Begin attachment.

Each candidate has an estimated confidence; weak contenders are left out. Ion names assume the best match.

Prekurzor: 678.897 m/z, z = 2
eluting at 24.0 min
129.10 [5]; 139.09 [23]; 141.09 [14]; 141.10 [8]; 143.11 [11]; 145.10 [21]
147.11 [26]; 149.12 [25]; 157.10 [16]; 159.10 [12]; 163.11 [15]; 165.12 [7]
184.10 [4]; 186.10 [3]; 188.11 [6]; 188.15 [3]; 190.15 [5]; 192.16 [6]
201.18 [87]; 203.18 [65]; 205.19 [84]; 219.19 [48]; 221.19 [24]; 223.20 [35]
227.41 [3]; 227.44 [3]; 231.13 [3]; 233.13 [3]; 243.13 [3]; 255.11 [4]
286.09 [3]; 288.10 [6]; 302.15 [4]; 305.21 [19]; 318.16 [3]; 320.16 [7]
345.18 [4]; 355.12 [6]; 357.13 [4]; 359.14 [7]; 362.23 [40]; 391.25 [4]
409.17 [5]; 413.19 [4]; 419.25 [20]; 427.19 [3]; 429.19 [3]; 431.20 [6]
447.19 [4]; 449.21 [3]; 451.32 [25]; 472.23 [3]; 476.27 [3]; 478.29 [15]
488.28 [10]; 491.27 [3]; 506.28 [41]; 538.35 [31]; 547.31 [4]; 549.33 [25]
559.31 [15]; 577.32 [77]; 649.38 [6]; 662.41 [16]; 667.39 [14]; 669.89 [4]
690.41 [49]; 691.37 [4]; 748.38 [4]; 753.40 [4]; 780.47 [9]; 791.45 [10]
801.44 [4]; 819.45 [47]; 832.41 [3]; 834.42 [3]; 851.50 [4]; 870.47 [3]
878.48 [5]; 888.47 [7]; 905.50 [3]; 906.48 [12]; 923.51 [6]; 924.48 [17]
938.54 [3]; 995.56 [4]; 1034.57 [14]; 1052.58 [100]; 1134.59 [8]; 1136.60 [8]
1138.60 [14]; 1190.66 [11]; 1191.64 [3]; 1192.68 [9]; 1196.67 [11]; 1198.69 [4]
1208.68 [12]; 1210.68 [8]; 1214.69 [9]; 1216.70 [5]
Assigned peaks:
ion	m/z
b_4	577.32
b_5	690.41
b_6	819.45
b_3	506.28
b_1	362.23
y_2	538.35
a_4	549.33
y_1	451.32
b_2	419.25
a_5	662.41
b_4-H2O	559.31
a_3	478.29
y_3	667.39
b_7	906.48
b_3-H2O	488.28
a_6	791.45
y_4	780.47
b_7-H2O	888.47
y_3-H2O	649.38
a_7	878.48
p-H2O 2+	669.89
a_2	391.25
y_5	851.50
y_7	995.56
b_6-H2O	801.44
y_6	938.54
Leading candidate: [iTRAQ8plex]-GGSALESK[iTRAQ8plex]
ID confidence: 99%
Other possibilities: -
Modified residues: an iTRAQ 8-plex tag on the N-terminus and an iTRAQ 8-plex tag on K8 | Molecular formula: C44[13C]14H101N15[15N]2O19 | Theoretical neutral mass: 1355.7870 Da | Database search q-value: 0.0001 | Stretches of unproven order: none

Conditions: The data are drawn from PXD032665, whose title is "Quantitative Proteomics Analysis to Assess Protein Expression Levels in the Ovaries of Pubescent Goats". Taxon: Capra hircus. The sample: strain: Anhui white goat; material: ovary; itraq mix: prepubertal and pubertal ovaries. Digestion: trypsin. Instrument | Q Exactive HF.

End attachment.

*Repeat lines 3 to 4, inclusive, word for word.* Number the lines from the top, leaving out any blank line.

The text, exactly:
eluting at 24.0 min
129.10 [5]; 139.09 [23]; 141.09 [14]; 141.10 [8]; 143.11 [11]; 145.10 [21]